I know of no forest school of architecture. Nor wetland school. Nor savanna, nor bog, nor fen, nor dune nor panne. But there is a Prairie School of architecture. Originated in Chicago, but inspired by the dominant landscape of the entire Midwest. And no prairie pilgrimage worth its salt would be complete without a day spent at Frank Lloyd Wright’s Taliesin.
No architect is more closely associated with the Prairie School than Frank Lloyd Wright. Wright preferred the term “organic architecture,” meaning that beyond serving the individual needs of the client, his work should reflect “the nature of the site and the native materials available.” Thus were born his many “Prairie Houses” – their low-pitched roofs, deep overhangs, natural materials and often long rows of casement windows reflecting the long, low horizontal prairie on which they sat.
Just minutes away from American Players Theatre (see Prairie Pilgrim’s Progress Pt. 1) lies Taliesin. Welsh for “Shining Brow,” it served as Wright’s home and studio for many years, and today continues to anchor the architecture school he founded.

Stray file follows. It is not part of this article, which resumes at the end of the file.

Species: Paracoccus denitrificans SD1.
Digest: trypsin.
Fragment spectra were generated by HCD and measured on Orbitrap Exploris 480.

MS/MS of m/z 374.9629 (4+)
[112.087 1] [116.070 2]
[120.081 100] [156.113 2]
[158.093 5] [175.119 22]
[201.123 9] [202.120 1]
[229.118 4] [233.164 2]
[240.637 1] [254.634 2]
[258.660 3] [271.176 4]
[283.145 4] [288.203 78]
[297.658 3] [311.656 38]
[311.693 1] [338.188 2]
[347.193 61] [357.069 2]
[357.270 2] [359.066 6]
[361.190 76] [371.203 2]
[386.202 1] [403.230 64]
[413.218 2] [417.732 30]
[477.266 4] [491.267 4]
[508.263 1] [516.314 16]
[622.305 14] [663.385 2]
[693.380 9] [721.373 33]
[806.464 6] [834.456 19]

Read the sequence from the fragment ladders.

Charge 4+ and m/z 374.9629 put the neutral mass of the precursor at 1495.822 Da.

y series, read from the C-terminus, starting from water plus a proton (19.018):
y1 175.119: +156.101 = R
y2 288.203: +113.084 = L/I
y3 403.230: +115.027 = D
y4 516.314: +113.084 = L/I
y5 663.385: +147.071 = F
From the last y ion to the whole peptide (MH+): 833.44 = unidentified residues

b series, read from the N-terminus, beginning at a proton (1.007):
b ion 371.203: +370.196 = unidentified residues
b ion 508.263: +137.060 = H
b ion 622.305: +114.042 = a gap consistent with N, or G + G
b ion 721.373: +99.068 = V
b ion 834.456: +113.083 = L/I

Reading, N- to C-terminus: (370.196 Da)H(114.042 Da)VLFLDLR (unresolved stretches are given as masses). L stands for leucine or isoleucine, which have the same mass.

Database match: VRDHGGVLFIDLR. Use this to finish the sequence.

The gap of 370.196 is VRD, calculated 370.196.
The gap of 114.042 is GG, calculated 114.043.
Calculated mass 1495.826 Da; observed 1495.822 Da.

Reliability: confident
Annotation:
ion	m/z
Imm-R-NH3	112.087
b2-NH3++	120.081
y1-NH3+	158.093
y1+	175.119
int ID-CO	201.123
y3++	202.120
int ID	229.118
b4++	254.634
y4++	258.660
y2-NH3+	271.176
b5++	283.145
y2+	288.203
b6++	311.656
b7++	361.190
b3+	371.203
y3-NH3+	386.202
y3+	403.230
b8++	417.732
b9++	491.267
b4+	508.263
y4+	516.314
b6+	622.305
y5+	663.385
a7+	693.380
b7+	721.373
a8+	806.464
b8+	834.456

As an indication of just how deeply the Midwest landscape influenced his work, in his autobiography Wright recalled that “As a boy I learned to know the ground plan of the region in every line and feature. For me now its elevation is the modeling of the hills, the weaving and fabric that clings to them, the look of it all in tender green or covered with snow or in full glow of summer that bursts into the glorious blaze of autumn. I still feel myself as much a part of it as the trees and birds and bees are, and the red barns.”
There are no Frank Lloyd Wright homes at Midewin. (The closest one is the B. Harley Bradley House in Kankakee.) But Midewin affords the kind of unique source material that inspired Wright. And many others. And not just architects.
Midewin attracts birders, botanists, girl scouts and boy scouts, ecologists, historians, church groups and civic groups, artists, photographers, former arsenal workers and volunteer restorationists.
The list goes on and on. Because Midewin – even at this early stage in its recovery, even beyond the rare birds and recently-discovered new plant species and hands-on opportunities to heal a landscape – affords a big sky, an unbounded horizon and solitude. The chance to be alone with your own thoughts and the healing earth. To be inspired. Rejuvenated. That’s my kind of school.